# Show that the integral converges

## Homework Statement

(FYI It's from an Real Analysis class.)
Show that $$\int_{0}^{\infty} (sin^2(t) / t^2) dt$$ is convergent.

## Homework Equations

I know that for an integral to be convergent, it means that :
$$\lim_{x\to\infty} \int_{0}^{x} (sin^2(t) / t^2) dt$$ is finite.

I can also use the fact that let: $$f(x) = sin^2(t) / t^2$$
and
Let :$$F(x) = \int_{0}^{x} (sin^2(t) / t^2) dt$$
Since f(x) is always positive from 0 to infinity. If F(x) has an upper limit that is not infinite, than the integral in convergent.

I've also seen a few other concepts around those like absolute convergence, Cauchy's criteria.

## The Attempt at a Solution

What I have been able to do is using Chasle relation, I proves it's convergence from 1 to infinity since for values of t from 1 to infinity
$$sin^2(t) / t^2 \leqslant 1 / t^2$$.

And knowing that $$\int_{1}^{\infty} 1 / t^2 dt$$ converges, then we know that $$\int_{1}^{\infty} (sin^2(t) / t^2) dt$$ converges also.

I have no clue on how to attack values of t from 0 to 1.
Thanks for the help.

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PeroK
Homework Helper
Gold Member
I have no clue on how to attack values of t from 0 to 1.
Thanks for the help.
What do you know about $\frac{\sin t}{t}$ for small $t$?

• AllRelative
Using Hôpital's rule I can derive the numerator and denominator which gives me (cos t) / 1. So the limit of t approaching 0 is 1.

I am not exactly sure how to use that intuition back to the integral

PeroK
Homework Helper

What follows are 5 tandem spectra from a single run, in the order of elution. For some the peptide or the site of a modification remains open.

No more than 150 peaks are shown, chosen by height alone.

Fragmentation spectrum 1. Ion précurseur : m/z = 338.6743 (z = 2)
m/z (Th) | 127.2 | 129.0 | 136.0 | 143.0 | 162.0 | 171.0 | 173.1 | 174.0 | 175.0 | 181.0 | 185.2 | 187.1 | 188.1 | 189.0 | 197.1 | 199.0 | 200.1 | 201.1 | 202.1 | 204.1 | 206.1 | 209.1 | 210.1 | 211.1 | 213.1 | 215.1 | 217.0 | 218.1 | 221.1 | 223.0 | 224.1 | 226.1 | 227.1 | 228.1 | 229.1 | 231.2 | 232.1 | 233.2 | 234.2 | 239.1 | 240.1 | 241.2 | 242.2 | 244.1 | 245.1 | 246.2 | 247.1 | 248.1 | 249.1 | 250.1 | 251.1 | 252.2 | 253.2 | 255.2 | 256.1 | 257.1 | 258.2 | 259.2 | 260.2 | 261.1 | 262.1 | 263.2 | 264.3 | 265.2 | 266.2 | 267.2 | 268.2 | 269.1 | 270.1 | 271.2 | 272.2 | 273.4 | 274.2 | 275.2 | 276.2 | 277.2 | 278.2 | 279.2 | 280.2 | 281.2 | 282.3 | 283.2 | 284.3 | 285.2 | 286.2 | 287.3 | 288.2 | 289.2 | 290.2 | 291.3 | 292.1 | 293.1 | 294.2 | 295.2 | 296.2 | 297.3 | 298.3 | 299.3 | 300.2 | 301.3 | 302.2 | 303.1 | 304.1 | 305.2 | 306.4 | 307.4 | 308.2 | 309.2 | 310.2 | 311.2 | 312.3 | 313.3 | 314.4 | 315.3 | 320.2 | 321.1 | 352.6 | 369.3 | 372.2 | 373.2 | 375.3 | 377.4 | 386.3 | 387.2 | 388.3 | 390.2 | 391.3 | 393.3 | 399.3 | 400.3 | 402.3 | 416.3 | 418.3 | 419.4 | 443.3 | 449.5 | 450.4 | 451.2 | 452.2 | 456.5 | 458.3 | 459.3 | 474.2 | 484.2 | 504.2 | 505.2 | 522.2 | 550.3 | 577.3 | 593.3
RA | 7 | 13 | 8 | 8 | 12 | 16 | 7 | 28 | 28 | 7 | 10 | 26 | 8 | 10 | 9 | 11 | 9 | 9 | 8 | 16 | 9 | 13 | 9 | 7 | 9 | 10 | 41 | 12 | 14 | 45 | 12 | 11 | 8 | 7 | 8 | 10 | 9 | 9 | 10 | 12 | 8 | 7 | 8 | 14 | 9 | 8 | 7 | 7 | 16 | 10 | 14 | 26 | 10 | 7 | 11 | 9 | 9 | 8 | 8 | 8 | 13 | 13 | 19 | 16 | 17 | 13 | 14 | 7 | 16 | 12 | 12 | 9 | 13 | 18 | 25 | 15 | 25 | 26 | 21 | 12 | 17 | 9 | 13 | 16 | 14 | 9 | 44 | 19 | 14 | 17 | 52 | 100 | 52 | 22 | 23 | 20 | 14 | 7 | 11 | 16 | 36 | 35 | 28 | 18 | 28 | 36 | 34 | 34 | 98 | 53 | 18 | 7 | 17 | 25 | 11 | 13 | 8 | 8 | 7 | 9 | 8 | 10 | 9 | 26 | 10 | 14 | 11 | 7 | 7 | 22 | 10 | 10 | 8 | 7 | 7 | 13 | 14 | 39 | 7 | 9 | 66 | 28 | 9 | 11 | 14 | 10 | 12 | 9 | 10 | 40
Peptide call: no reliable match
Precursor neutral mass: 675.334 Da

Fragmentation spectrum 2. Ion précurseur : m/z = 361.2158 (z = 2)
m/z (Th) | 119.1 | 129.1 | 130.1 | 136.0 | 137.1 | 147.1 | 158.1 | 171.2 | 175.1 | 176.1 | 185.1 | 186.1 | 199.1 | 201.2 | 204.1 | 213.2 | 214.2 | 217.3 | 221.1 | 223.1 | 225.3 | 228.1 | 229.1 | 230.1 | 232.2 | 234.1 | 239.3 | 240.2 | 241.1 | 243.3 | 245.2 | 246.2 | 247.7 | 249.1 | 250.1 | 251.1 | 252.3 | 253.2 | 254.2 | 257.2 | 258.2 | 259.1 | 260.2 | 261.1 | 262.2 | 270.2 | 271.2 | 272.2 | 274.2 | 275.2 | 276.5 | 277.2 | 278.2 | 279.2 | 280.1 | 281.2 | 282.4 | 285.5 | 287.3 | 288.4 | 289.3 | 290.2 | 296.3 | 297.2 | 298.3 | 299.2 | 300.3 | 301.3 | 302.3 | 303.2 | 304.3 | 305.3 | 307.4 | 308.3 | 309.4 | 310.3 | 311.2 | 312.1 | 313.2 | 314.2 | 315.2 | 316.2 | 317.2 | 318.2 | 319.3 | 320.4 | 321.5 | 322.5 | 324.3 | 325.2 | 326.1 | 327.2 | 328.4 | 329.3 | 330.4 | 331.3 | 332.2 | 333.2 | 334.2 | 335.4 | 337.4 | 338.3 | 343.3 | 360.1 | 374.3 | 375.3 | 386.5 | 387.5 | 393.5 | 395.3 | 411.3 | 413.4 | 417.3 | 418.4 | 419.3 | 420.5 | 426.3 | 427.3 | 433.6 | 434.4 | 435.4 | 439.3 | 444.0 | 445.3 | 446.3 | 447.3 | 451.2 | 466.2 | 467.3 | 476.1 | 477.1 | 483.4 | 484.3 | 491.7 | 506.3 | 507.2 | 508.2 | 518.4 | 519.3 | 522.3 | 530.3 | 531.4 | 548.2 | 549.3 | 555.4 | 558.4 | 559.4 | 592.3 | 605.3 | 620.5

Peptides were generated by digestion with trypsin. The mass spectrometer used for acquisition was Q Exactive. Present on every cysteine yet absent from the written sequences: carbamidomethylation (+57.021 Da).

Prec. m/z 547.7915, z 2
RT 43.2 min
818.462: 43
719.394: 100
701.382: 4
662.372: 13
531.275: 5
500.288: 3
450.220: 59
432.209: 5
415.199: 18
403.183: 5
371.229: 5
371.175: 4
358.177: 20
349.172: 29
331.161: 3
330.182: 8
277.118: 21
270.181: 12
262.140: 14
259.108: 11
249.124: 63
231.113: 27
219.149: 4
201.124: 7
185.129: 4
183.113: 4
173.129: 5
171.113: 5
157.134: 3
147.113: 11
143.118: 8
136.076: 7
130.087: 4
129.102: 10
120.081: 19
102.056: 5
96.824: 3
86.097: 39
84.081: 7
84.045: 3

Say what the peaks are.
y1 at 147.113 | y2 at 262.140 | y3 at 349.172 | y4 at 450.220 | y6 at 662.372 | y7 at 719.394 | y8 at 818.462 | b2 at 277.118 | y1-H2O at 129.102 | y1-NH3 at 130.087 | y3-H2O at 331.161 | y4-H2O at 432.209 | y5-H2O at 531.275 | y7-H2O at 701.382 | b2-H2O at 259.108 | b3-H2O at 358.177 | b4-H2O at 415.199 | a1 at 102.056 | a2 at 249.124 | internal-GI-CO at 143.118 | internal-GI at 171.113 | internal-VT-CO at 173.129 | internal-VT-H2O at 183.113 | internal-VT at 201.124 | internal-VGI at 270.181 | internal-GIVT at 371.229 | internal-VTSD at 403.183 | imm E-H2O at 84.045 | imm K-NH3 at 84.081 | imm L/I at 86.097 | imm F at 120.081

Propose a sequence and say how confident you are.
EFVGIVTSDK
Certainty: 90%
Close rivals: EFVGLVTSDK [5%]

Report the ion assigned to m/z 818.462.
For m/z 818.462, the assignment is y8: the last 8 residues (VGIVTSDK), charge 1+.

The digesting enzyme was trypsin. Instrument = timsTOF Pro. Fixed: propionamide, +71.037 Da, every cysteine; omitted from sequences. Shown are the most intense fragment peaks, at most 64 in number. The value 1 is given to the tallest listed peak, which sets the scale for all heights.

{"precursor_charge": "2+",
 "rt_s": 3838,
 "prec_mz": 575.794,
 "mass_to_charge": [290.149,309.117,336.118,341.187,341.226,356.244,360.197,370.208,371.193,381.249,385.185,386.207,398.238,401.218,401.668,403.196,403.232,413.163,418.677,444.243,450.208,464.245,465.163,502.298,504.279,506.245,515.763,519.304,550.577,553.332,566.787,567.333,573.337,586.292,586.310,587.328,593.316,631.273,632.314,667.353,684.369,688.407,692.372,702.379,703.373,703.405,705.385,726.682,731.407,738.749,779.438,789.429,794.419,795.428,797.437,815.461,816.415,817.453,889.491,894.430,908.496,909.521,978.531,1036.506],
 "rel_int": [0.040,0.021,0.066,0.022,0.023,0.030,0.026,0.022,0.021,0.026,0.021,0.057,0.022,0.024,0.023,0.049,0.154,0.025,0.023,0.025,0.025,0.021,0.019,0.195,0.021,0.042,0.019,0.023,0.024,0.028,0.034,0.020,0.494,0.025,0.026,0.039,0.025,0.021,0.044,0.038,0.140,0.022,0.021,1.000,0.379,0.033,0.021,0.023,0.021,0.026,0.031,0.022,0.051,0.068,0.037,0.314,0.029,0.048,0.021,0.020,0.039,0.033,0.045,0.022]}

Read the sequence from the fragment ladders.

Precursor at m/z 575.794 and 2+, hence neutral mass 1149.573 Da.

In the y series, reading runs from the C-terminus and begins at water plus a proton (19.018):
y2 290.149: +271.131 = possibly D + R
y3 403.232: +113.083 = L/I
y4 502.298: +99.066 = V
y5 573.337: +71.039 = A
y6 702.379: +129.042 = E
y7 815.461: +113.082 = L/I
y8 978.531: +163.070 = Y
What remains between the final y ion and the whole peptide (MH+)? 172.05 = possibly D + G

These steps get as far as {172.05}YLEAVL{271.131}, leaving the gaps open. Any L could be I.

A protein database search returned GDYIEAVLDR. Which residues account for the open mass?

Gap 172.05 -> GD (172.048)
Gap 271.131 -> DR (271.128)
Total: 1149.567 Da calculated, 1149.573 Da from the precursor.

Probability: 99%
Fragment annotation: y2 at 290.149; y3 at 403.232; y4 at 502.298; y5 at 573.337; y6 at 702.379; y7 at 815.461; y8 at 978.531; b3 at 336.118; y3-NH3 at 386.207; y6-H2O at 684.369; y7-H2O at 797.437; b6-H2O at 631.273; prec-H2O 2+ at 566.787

Gold Member
Using Hôpital's rule I can derive the numerator and denominator which gives me (cos t) / 1. So the limit of t approaching 0 is 1.

I am not exactly sure how to use that intuition back to the integral
What sort of functions are not integrable on $[0, 1]$?

Ray Vickson
Homework Helper
Dearly Missed
Using Hôpital's rule I can derive the numerator and denominator which gives me (cos t) / 1. So the limit of t approaching 0 is 1.

I am not exactly sure how to use that intuition back to the integral
Actually, the fact that $\sin(t)/t \to 1$ as $t \to 0$ is the basis of the formulas $(d/dt) \sin(t) = \cos(t),$ etc. Typically, this fact is studied well before anybody mentions l'Hosptal's rule in typical textbooks. After all, unless you know that $(d/dt) \sin(t) = \cos(t),$ you cannot even start to apply l'Hospital's rule!

Another way: since
$$\sin(t) = t - \frac{1}{3!} t^3 + \frac{1}{5!} t^5 - \cdots$$ for all $t$, we have $$\frac{\sin(t)}{t} = 1 - \frac{1}{3!} t^2 + \frac{1}{5!} t^4 - \cdots$$ for all $t \neq 0.$

What sort of functions are not integrable on $[0, 1]$?
Functions of the form 1 / x ?

PeroK
Homework Helper
Gold Member
Functions of the form 1 / x ?
More generally. Why does $1/x$ potentially have a problem?

Well.. When approaches 0 the function explodes to infinity.

hilbert2
Gold Member
I have no clue on how to attack values of t from 0 to 1.
Thanks for the help.
Show that the set of numbers $\frac{\sin^2 t}{t^2}$ for $t\in (0,1]$ has a finite upper bound.

Assume $\frac{\sin^2 t}{t^2}>2$ for some $t$ and find a contradiction with property "$\sin x < x$ when $x>0$".

PeroK
Homework Helper
Gold Member
Well.. When approaches 0 the function explodes to infinity.
The function is unbounded, in other words. What about $\frac{\sin^2 t}{t^2}$? Is that bounded or unbounded as $t \rightarrow 0$?

The function is unbounded, in other words. What about $\frac{\sin^2 t}{t^2}$? Is that bounded or unbounded as $t \rightarrow 0$?
Oh yeah since the value of the function is bounded on the interval [0,1[, the integral converges.

Thanks a lot all of you!

• hilbert2
Ray Vickson
Not quite: it matters a lot just "how quickly" the function explodes. For example, $f(x) = 1/\sqrt{x}$ explodes as $x \to 0$ from above, but $\int dx/\sqrt{x} = 2 \sqrt{x} +C$ is OK as $x \to 0.$ The integral $\int_0^a dx/\sqrt{x} = 2 \sqrt{a}$ is valid for all $a > 0.$